Transgender troops can sue Pentagon over Trump’s ban, judge rules

Transgender troops pose for a photo in Arlington National Cemetery, from left: retired Army lieutenant colonel Ann Murdoch, Transgender American Veterans Association Vice President Gene Silvestri, Yvonne Cook-Riley, retired Army major and Transgender American Veterans Association President Evan Young, petty officer first class Alice Ashton and retired Air Force major Nella Ludlow

Men and women who have been barred from serving in the US military because of their transgender status can move forward with a lawsuit attempting to overturn the Trump administration’s transgender troops ban.

A federal judge in Maryland ruled on August 20 that the court challenge against the Pentagon’s policy banning trans troops can proceed, according to Stars and Stripes.

US district judge George Russell said that trans men and women who would otherwise be eligible for military service could proceed with their challenge to the Pentagon’s partial ban.

However, Russell also said that five of the six people who originally brought the case could not proceed with the lawsuit, because they had been able to remain in the military.

In his decision, Russell said that the Pentagon policy was based on trans status and not a medical condition.

“By its plain language, then, the [transgender policy] discriminates on the basis of transgender status,” Russell wrote. “In addition the plan categorically bars transgender individuals who have transitioned to their preferred gender — a recommended treatment to alleviate the distress dysphoria causes.”

Josh Block, an American Civil Liberties Union lawyer, said in a statement: “This is a victory for our clients who want the opportunity to serve their country openly and freely in our armed forces.

“We will continue to hold the government accountable for their attempts to ban trans people from the military and shut down judicial review of the policy”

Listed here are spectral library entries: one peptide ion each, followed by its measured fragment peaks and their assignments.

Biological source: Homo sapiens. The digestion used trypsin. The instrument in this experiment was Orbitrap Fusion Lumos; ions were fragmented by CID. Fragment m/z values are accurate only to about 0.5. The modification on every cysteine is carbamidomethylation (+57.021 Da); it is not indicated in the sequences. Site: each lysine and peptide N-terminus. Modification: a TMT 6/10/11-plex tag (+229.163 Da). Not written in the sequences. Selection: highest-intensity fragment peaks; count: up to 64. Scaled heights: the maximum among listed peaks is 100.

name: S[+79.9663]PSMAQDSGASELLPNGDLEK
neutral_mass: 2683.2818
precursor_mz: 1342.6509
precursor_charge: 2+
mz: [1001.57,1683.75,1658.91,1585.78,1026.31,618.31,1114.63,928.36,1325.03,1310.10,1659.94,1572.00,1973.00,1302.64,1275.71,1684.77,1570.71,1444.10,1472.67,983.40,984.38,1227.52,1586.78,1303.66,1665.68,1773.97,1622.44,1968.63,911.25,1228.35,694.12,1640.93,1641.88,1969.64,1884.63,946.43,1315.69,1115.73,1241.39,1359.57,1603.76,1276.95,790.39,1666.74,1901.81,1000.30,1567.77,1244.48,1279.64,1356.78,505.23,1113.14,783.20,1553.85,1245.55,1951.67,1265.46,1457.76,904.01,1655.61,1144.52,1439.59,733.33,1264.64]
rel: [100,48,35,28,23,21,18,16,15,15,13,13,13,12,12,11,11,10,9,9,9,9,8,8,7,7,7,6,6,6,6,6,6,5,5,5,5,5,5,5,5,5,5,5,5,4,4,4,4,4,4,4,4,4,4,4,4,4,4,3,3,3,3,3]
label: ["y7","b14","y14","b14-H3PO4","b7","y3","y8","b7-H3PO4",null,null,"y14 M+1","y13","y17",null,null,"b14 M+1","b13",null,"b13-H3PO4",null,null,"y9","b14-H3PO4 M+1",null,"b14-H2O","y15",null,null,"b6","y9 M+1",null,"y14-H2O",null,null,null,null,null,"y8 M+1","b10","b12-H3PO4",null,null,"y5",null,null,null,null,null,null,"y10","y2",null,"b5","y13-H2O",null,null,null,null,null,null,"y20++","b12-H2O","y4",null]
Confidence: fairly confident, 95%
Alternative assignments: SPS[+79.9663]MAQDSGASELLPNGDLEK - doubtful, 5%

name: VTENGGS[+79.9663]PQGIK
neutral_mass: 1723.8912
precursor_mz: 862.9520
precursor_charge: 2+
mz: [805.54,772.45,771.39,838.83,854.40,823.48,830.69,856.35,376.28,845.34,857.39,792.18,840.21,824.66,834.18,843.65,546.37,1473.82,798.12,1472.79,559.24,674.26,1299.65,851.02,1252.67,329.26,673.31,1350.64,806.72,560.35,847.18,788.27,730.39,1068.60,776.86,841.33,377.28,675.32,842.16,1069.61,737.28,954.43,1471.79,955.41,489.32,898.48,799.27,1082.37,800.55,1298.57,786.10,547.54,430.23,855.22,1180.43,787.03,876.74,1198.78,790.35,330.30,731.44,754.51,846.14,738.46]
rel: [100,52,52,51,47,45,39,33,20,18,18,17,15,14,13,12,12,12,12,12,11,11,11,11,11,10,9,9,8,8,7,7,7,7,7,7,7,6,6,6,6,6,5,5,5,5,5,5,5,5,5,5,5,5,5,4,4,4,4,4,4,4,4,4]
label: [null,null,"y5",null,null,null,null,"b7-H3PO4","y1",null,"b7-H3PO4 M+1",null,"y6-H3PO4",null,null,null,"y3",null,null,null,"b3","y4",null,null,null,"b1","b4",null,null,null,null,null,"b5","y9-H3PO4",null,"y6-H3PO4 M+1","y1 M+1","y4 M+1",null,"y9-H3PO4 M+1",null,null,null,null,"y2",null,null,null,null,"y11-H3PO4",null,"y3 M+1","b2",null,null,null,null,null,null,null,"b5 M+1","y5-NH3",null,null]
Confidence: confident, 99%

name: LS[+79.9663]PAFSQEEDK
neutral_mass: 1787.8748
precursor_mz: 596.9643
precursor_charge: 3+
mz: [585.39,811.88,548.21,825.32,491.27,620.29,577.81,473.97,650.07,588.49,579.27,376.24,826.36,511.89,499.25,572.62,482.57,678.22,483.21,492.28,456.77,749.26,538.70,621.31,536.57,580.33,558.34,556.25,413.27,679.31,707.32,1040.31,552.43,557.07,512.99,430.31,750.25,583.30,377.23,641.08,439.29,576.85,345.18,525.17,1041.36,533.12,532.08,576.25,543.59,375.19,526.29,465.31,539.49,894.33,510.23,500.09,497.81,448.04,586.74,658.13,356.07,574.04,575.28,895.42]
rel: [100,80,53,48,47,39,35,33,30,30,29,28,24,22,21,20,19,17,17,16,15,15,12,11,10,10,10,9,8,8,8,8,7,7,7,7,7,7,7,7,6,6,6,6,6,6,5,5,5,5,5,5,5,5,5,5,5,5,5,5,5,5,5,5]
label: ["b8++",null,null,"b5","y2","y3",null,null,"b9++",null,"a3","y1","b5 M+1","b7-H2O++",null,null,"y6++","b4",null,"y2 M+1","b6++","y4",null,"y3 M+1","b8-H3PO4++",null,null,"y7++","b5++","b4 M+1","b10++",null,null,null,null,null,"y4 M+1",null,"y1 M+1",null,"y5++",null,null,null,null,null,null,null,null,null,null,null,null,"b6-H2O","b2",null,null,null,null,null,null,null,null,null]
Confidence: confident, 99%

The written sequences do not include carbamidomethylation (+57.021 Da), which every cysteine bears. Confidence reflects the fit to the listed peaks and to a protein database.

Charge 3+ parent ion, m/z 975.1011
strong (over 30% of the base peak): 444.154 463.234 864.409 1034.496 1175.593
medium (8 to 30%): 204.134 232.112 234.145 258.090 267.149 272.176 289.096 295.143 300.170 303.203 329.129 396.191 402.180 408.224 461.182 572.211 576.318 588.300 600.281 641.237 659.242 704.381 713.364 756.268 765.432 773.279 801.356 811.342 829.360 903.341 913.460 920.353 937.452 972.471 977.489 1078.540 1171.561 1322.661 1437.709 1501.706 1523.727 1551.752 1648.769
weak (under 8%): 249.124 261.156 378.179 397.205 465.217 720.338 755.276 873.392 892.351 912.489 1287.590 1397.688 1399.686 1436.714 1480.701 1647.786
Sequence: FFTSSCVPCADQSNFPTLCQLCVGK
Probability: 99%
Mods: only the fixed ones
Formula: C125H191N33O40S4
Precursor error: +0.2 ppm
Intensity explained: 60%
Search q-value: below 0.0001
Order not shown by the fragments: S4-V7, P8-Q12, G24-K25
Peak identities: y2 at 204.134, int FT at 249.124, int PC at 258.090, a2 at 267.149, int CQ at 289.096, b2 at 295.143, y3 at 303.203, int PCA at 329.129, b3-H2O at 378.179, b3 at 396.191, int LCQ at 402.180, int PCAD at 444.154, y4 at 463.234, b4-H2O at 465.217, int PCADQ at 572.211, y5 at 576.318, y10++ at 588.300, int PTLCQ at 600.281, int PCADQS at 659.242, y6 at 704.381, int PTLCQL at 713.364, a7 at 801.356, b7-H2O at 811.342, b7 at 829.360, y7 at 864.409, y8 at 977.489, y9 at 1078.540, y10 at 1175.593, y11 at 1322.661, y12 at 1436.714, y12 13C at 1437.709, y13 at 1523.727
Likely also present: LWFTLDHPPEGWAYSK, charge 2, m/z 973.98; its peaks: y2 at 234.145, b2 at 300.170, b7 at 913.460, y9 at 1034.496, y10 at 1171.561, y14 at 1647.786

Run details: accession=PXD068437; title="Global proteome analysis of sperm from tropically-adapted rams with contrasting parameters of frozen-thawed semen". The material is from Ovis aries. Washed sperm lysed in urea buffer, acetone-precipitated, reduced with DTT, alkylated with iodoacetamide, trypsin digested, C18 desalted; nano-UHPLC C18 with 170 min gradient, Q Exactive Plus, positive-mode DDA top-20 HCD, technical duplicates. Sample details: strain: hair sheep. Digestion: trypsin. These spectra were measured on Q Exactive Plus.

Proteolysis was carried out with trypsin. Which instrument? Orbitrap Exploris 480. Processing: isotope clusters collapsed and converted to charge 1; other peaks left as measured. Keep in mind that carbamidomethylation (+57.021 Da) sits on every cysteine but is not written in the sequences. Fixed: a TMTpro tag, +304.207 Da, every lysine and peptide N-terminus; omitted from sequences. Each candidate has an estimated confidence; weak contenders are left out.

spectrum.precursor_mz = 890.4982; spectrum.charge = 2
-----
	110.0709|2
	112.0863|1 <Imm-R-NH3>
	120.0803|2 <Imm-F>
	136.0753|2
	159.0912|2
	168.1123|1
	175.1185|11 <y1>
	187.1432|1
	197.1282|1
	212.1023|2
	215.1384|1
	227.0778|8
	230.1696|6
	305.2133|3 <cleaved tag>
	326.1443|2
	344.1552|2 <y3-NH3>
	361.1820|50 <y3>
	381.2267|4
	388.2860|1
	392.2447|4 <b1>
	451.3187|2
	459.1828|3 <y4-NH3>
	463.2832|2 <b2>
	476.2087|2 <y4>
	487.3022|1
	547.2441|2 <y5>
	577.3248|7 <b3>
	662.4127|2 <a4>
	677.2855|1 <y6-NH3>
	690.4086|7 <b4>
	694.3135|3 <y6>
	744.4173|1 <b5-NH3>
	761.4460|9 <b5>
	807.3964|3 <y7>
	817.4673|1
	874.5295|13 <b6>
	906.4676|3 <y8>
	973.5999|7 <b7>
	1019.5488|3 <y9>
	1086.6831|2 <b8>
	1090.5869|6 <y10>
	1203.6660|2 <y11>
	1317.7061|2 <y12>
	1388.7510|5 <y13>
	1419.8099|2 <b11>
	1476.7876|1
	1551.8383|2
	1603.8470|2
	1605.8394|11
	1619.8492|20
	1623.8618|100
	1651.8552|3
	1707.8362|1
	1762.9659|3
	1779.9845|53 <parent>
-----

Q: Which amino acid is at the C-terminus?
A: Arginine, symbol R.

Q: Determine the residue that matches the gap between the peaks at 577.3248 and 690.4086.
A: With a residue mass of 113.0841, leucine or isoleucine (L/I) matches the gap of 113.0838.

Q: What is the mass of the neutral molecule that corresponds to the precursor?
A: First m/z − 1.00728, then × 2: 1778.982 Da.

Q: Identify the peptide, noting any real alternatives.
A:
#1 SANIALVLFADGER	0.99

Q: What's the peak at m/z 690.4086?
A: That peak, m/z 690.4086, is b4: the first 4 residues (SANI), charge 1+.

The Trump administration had tried to have the lawsuit dismissed entirely. It is one of several cases that has been brought to challenge the Pentagon’s policy banning almost all trans people from enlisting.

Trump’s transgender troops ban.

Donald Trump’s ban on trans military service people went into effect on April 12, jeopardising the livelihood of thousands.

Any person who comes out or is outed as trans from April 12 will be discharged, unless they are willing to suppress their identity.

The military will not pay for any gender confirmation surgeries, apart from those which will “protect the health” of people who have begun to medically transition.

After April 12, those applying to join the services with a record of gender dysphoria have to adhere to the gender they were assigned at birth in order to serve.

A doctor will have to certify that they have been stable in that gender for at least 36 months, and that they have not medically transitioned.

Trans people without a diagnosis will be permitted to serve in the gender they were assigned at birth, but only if they have not had any confirmation surgeries.

The legislation was enacted almost two years after Trump first announced his much-maligned policy on Twitter.

According to the Palm Center, about 13,700 people were set to lose their jobs as a result.